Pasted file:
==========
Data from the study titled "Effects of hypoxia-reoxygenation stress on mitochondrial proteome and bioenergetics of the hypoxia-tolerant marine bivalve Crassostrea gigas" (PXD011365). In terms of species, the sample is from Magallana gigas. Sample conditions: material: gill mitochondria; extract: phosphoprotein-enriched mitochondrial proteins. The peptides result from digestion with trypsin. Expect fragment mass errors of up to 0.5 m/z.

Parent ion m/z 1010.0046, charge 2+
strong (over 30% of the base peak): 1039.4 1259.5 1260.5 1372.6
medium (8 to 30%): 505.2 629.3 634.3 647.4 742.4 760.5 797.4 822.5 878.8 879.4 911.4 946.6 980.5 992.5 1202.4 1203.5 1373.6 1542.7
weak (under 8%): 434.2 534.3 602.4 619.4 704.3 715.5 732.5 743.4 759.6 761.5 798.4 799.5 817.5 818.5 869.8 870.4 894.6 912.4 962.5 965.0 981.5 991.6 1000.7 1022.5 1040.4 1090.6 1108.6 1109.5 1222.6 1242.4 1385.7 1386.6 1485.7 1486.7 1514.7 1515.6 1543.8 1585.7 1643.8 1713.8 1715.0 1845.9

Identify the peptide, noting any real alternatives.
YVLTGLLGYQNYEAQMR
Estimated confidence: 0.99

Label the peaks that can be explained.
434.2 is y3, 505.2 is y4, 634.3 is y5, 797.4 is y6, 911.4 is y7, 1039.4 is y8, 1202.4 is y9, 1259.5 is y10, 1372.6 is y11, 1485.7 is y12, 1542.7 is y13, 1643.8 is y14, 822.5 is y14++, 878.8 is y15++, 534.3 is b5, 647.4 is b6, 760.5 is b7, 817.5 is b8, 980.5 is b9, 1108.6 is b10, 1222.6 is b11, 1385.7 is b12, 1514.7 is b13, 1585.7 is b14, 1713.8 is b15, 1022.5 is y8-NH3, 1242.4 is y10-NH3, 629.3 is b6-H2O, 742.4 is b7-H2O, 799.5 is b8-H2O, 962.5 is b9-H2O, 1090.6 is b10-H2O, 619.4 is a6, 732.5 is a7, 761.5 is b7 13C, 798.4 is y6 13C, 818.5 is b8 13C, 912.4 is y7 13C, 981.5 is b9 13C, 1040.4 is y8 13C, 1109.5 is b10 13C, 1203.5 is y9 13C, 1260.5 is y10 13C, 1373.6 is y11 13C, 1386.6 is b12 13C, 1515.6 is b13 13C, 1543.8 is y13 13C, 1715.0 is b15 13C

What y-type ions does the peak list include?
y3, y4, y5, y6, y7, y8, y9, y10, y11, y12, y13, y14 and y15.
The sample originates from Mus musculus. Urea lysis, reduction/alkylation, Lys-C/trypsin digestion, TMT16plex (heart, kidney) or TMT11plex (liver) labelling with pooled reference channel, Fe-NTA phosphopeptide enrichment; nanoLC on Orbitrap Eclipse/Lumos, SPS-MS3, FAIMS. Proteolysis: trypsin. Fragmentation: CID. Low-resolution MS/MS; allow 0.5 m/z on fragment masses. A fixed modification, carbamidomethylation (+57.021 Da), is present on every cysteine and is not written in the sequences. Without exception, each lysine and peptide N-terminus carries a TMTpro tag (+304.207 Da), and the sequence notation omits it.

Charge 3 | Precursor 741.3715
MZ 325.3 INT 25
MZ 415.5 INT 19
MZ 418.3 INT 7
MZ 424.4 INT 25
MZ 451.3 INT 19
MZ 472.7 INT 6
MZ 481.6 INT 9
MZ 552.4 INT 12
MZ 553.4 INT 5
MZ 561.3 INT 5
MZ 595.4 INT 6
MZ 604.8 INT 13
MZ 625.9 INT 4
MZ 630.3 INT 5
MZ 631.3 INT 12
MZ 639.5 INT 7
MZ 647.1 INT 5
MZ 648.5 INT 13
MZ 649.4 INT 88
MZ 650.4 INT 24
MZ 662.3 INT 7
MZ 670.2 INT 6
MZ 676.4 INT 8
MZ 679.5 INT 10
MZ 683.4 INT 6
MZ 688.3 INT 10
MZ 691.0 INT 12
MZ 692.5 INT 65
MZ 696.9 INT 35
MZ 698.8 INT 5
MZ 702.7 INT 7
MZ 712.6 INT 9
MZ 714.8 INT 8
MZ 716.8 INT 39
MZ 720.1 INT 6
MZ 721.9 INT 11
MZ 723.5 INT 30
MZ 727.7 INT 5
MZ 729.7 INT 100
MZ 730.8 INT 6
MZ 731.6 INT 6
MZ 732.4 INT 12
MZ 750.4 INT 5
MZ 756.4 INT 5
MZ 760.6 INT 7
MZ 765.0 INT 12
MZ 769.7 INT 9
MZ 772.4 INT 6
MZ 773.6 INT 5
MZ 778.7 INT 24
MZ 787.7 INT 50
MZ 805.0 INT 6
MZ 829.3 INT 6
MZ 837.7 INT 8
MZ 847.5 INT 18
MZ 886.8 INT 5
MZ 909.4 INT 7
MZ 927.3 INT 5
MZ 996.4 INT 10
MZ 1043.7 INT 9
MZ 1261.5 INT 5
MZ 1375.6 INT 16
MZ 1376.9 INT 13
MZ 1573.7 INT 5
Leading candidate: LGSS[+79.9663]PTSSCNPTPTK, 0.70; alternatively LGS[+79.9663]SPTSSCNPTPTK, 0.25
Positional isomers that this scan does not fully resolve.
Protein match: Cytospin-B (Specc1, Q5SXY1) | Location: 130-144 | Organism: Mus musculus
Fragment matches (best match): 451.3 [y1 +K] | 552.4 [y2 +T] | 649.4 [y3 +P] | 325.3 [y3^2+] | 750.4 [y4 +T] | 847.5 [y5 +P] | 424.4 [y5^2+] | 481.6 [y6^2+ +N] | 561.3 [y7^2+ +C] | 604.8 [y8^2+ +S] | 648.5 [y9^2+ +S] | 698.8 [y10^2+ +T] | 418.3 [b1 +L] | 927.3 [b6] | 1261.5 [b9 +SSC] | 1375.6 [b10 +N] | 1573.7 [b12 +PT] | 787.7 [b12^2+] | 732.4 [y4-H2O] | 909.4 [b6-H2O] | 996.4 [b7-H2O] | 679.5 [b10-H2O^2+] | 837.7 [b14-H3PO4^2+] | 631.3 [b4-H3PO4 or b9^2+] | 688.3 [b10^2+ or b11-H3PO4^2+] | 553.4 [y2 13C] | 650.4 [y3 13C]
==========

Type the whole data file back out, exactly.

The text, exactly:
Data from the study titled "Effects of hypoxia-reoxygenation stress on mitochondrial proteome and bioenergetics of the hypoxia-tolerant marine bivalve Crassostrea gigas" (PXD011365). In terms of species, the sample is from Magallana gigas. Sample conditions: material: gill mitochondria; extract: phosphoprotein-enriched mitochondrial proteins. The peptides result from digestion with trypsin. Expect fragment mass errors of up to 0.5 m/z.

Parent ion m/z 1010.0046, charge 2+
strong (over 30% of the base peak): 1039.4 1259.5 1260.5 1372.6
medium (8 to 30%): 505.2 629.3 634.3 647.4 742.4 760.5 797.4 822.5 878.8 879.4 911.4 946.6 980.5 992.5 1202.4 1203.5 1373.6 1542.7
weak (under 8%): 434.2 534.3 602.4 619.4 704.3 715.5 732.5 743.4 759.6 761.5 798.4 799.5 817.5 818.5 869.8 870.4 894.6 912.4 962.5 965.0 981.5 991.6 1000.7 1022.5 1040.4 1090.6 1108.6 1109.5 1222.6 1242.4 1385.7 1386.6 1485.7 1486.7 1514.7 1515.6 1543.8 1585.7 1643.8 1713.8 1715.0 1845.9

Identify the peptide, noting any real alternatives.
YVLTGLLGYQNYEAQMR
Estimated confidence: 0.99

Label the peaks that can be explained.
434.2 is y3, 505.2 is y4, 634.3 is y5, 797.4 is y6, 911.4 is y7, 1039.4 is y8, 1202.4 is y9, 1259.5 is y10, 1372.6 is y11, 1485.7 is y12, 1542.7 is y13, 1643.8 is y14, 822.5 is y14++, 878.8 is y15++, 534.3 is b5, 647.4 is b6, 760.5 is b7, 817.5 is b8, 980.5 is b9, 1108.6 is b10, 1222.6 is b11, 1385.7 is b12, 1514.7 is b13, 1585.7 is b14, 1713.8 is b15, 1022.5 is y8-NH3, 1242.4 is y10-NH3, 629.3 is b6-H2O, 742.4 is b7-H2O, 799.5 is b8-H2O, 962.5 is b9-H2O, 1090.6 is b10-H2O, 619.4 is a6, 732.5 is a7, 761.5 is b7 13C, 798.4 is y6 13C, 818.5 is b8 13C, 912.4 is y7 13C, 981.5 is b9 13C, 1040.4 is y8 13C, 1109.5 is b10 13C, 1203.5 is y9 13C, 1260.5 is y10 13C, 1373.6 is y11 13C, 1386.6 is b12 13C, 1515.6 is b13 13C, 1543.8 is y13 13C, 1715.0 is b15 13C

What y-type ions does the peak list include?
y3, y4, y5, y6, y7, y8, y9, y10, y11, y12, y13, y14 and y15.
The sample originates from Mus musculus. Urea lysis, reduction/alkylation, Lys-C/trypsin digestion, TMT16plex (heart, kidney) or TMT11plex (liver) labelling with pooled reference channel, Fe-NTA phosphopeptide enrichment; nanoLC on Orbitrap Eclipse/Lumos, SPS-MS3, FAIMS. Proteolysis: trypsin. Fragmentation: CID. Low-resolution MS/MS; allow 0.5 m/z on fragment masses. A fixed modification, carbamidomethylation (+57.021 Da), is present on every cysteine and is not written in the sequences. Without exception, each lysine and peptide N-terminus carries a TMTpro tag (+304.207 Da), and the sequence notation omits it.

Charge 3 | Precursor 741.3715
MZ 325.3 INT 25
MZ 415.5 INT 19
MZ 418.3 INT 7
MZ 424.4 INT 25
MZ 451.3 INT 19
MZ 472.7 INT 6
MZ 481.6 INT 9
MZ 552.4 INT 12
MZ 553.4 INT 5
MZ 561.3 INT 5
MZ 595.4 INT 6
MZ 604.8 INT 13
MZ 625.9 INT 4
MZ 630.3 INT 5
MZ 631.3 INT 12
MZ 639.5 INT 7
MZ 647.1 INT 5
MZ 648.5 INT 13
MZ 649.4 INT 88
MZ 650.4 INT 24
MZ 662.3 INT 7
MZ 670.2 INT 6
MZ 676.4 INT 8
MZ 679.5 INT 10
MZ 683.4 INT 6
MZ 688.3 INT 10
MZ 691.0 INT 12
MZ 692.5 INT 65
MZ 696.9 INT 35
MZ 698.8 INT 5
MZ 702.7 INT 7
MZ 712.6 INT 9
MZ 714.8 INT 8
MZ 716.8 INT 39
MZ 720.1 INT 6
MZ 721.9 INT 11
MZ 723.5 INT 30
MZ 727.7 INT 5
MZ 729.7 INT 100
MZ 730.8 INT 6
MZ 731.6 INT 6
MZ 732.4 INT 12
MZ 750.4 INT 5
MZ 756.4 INT 5
MZ 760.6 INT 7
MZ 765.0 INT 12
MZ 769.7 INT 9
MZ 772.4 INT 6
MZ 773.6 INT 5
MZ 778.7 INT 24
MZ 787.7 INT 50
MZ 805.0 INT 6
MZ 829.3 INT 6
MZ 837.7 INT 8
MZ 847.5 INT 18
MZ 886.8 INT 5
MZ 909.4 INT 7
MZ 927.3 INT 5
MZ 996.4 INT 10
MZ 1043.7 INT 9
MZ 1261.5 INT 5
MZ 1375.6 INT 16
MZ 1376.9 INT 13
MZ 1573.7 INT 5
Leading candidate: LGSS[+79.9663]PTSSCNPTPTK, 0.70; alternatively LGS[+79.9663]SPTSSCNPTPTK, 0.25
Positional isomers that this scan does not fully resolve.
Protein match: Cytospin-B (Specc1, Q5SXY1) | Location: 130-144 | Organism: Mus musculus
Fragment matches (best match): 451.3 [y1 +K] | 552.4 [y2 +T] | 649.4 [y3 +P] | 325.3 [y3^2+] | 750.4 [y4 +T] | 847.5 [y5 +P] | 424.4 [y5^2+] | 481.6 [y6^2+ +N] | 561.3 [y7^2+ +C] | 604.8 [y8^2+ +S] | 648.5 [y9^2+ +S] | 698.8 [y10^2+ +T] | 418.3 [b1 +L] | 927.3 [b6] | 1261.5 [b9 +SSC] | 1375.6 [b10 +N] | 1573.7 [b12 +PT] | 787.7 [b12^2+] | 732.4 [y4-H2O] | 909.4 [b6-H2O] | 996.4 [b7-H2O] | 679.5 [b10-H2O^2+] | 837.7 [b14-H3PO4^2+] | 631.3 [b4-H3PO4 or b9^2+] | 688.3 [b10^2+ or b11-H3PO4^2+] | 553.4 [y2 13C] | 650.4 [y3 13C]